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Ondansetron VS Doxylamine and Pyridoxine in Treating Nausea of Pregnancy

Information source: United States Naval Medical Center, San Diego
Information obtained from ClinicalTrials.gov on February 07, 2013
Link to the current ClinicalTrials.gov record.

Condition(s) targeted: Vomiting of Pregnancy

Intervention: Ondansetron (Drug); Doxylamine and pyridoxine (Drug)

Phase: N/A

Status: Recruiting

Sponsored by: United States Naval Medical Center, San Diego

Official(s) and/or principal investigator(s):
Lauren G Oliveira, DO, Principal Investigator, Affiliation: United States Naval Medical Center, San Diego

Overall contact:
Lauren G Oliveira, DO, Phone: 619 9615715, Email: Lauren.G.Oliveira@gmail.com

Summary

Our purpose is to determine whether ondansetron, a commonly used antiemetic, is equivalent in efficacy to the combination of pyridoxine and doxylamine, the currently recommended first line therapy for nausea and vomiting in pregnancy by the American Congress of Obstetricians and Gynecologists (ACOG). Since both treatments are safe in pregnancy, many physicians are using ondansetron as first line in practice. Despite this practice and the recommendations from ACOG, there is not data to suggest that ether practice is superior. This will be the first prospective, randomized, double blind, controlled trial comparing the two treatments. We hypothesize that ondansetron will be equally efficacious in reducing nausea and episodes of emesis. By alleviating nausea and vomiting associated with pregnancy, patients will likely benefit from less Emergency Department visits, urgent clinic visits, and admissions for progression to hyperemesis gravidarum.

Clinical Details

Official title: Is Zofran Superior to Pyridoxine at Reducing Nausea and Vomiting in Pregnancy

Study design: Allocation: Randomized, Endpoint Classification: Efficacy Study, Intervention Model: Parallel Assignment, Masking: Double Blind (Subject, Caregiver, Investigator, Outcomes Assessor), Primary Purpose: Treatment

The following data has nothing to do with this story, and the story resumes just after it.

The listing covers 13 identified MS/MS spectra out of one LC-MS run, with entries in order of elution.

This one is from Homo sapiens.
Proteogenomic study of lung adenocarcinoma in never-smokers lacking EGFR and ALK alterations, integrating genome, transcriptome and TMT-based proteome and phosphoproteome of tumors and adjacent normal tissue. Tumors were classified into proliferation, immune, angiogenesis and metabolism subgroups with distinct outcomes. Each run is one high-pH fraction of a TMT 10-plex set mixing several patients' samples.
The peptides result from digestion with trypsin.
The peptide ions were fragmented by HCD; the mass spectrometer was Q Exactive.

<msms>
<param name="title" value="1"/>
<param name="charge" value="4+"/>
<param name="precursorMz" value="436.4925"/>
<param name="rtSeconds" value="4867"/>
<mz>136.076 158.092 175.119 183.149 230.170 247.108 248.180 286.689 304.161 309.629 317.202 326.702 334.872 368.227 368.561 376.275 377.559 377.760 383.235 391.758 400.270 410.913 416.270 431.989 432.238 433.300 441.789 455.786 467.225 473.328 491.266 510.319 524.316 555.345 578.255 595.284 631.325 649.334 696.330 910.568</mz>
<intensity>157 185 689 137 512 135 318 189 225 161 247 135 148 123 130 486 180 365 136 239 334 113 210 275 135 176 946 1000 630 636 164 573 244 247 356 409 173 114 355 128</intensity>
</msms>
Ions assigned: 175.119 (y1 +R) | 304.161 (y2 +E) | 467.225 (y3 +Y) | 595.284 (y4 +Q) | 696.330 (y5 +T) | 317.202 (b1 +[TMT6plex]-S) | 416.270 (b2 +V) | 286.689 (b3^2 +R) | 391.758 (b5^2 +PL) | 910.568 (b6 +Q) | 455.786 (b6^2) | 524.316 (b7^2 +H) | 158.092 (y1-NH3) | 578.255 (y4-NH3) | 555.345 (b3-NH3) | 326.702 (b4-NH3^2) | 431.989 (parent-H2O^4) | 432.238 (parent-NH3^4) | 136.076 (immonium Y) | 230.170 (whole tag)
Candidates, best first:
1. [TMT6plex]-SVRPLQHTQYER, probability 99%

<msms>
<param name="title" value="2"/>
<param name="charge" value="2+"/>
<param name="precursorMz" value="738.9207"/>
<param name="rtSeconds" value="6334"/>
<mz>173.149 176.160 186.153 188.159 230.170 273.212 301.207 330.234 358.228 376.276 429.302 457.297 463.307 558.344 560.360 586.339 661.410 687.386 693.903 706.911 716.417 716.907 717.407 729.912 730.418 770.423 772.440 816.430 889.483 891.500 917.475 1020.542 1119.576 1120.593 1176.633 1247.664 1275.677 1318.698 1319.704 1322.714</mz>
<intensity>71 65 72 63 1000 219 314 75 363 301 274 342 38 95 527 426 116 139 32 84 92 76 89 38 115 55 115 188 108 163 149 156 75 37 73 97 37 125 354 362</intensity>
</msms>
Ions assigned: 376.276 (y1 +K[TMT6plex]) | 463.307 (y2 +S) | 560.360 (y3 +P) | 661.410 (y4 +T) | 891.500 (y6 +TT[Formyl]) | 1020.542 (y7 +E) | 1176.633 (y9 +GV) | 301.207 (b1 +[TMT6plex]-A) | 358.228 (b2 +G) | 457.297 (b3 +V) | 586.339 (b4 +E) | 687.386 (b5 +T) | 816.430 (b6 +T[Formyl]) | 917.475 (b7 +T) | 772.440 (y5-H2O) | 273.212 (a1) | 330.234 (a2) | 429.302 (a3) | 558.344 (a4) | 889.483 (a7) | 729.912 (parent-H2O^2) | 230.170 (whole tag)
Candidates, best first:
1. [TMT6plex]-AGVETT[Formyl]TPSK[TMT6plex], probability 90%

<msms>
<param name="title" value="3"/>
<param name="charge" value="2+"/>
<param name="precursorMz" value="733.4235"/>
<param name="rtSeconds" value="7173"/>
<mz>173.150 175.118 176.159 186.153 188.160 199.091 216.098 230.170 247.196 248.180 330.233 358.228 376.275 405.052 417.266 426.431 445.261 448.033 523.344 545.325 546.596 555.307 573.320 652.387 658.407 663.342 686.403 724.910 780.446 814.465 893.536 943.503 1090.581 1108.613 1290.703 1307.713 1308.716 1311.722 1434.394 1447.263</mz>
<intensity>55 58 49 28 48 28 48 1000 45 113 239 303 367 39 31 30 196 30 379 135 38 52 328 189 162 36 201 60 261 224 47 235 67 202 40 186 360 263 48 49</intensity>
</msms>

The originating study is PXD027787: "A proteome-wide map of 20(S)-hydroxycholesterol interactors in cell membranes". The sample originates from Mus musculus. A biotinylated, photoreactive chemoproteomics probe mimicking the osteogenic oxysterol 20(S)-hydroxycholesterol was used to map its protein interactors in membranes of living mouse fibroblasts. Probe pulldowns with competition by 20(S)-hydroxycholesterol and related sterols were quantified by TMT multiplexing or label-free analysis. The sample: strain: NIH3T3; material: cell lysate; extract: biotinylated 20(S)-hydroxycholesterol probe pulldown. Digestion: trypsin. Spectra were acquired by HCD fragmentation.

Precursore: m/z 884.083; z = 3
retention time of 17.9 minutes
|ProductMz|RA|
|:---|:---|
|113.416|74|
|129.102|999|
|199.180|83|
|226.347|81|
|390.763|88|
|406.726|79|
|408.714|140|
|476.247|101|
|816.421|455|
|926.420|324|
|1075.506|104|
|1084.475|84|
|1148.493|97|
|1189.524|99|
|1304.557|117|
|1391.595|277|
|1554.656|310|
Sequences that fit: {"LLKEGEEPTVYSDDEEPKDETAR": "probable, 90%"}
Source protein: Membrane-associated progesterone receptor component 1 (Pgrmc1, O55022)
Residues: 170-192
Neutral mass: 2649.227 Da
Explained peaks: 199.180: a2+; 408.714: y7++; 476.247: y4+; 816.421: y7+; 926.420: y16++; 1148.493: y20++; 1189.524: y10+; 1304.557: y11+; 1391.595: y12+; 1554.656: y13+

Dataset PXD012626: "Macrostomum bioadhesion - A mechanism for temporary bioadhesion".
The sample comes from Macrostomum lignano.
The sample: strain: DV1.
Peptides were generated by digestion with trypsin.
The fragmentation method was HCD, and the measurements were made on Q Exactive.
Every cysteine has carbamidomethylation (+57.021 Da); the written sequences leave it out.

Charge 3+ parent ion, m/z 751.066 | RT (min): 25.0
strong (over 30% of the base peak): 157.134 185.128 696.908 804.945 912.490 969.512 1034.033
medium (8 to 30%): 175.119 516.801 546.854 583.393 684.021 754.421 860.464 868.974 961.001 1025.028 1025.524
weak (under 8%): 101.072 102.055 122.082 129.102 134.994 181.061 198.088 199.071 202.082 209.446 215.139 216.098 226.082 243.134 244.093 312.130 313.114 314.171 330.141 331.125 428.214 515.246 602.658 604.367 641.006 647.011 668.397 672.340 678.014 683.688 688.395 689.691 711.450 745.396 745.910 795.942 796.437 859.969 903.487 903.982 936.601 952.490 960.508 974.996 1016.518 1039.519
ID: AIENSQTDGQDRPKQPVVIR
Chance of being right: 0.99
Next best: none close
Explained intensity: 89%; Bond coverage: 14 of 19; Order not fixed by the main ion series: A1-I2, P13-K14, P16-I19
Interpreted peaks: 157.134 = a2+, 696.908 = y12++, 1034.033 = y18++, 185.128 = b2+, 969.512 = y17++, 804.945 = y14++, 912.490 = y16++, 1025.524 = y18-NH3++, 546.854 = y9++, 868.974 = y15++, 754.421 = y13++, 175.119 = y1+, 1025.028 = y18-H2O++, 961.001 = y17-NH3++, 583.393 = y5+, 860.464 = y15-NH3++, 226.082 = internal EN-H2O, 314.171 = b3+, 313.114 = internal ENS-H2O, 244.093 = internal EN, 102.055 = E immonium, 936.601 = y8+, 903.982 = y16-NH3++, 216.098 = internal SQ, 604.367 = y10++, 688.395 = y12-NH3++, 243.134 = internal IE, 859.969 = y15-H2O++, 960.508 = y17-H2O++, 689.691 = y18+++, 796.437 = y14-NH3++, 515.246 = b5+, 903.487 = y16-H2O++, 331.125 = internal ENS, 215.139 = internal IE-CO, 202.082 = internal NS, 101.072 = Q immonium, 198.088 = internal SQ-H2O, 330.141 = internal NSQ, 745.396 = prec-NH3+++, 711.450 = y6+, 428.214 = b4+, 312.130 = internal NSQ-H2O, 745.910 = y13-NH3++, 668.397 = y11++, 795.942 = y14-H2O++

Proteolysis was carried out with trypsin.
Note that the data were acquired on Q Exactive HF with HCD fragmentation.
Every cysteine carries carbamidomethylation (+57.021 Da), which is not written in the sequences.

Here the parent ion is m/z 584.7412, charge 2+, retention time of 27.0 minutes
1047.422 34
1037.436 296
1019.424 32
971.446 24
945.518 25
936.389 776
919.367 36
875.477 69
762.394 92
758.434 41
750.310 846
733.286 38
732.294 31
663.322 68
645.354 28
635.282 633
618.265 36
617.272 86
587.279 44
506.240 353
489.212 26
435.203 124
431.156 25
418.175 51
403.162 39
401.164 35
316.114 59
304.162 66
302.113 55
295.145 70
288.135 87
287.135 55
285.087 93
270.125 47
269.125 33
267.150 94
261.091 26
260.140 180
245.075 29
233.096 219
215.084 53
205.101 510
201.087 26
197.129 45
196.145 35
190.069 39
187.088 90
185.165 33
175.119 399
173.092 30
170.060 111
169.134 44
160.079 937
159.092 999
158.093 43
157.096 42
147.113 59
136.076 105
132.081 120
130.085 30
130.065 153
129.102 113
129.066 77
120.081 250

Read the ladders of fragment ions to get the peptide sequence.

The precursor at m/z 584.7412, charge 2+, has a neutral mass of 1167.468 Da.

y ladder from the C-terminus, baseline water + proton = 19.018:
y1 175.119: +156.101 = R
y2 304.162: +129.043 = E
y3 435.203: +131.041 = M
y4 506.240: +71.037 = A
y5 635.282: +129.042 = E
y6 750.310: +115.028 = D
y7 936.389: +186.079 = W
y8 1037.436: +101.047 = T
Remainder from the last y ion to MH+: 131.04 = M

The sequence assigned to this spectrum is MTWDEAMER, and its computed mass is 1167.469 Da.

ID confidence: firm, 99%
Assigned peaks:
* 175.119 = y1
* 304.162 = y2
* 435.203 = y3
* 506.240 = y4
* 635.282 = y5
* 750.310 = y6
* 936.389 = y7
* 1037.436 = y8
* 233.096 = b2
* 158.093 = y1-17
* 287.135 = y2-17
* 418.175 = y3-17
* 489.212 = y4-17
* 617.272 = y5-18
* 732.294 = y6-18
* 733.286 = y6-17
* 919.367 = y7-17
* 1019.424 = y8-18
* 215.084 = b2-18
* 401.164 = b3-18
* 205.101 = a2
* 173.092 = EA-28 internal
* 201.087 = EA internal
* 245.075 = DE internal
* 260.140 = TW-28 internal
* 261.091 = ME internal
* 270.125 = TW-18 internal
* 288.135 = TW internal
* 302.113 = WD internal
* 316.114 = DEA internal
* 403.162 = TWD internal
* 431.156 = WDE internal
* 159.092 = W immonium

Primary outcome: Reduction of nausea on the VAS (Visual Analog Scale)

Secondary outcome:

Reduction in vomiting on the VAS

Any adverse effects caused by the study medications.

Eligibility

Minimum age: 18 Years. Maximum age: 90 Years. Gender(s): Female.

Criteria:

Inclusion Criteria:

- Women who are less than 16 weeks pregnant by last menstrual period or ultrasound

- Greater than 18 years of age

- English speaking

- No significant visual or hearing impairment

- Requesting treatment for nausea associated with pregnancy

Exclusion Criteria:

- If nausea or vomiting preexisted the pregnancy

- Requires hospitalization at the time of initial enrollment

- Already taking anti-emetics to include metoclopramide, ondansetron, doxylamine,

pyridoxine, or promethazine

- The patient has an allergy to either study regimen

- If they are unable to return for a follow up visit in 1 week

Locations and Contacts

Lauren G Oliveira, DO, Phone: 619 9615715, Email: Lauren.G.Oliveira@gmail.com

Naval Medical Center, San Diego, San Diego, California 92134, United States; Recruiting
Additional Information

Starting date: April 2012
Last updated: August 15, 2012

Page last updated: February 07, 2013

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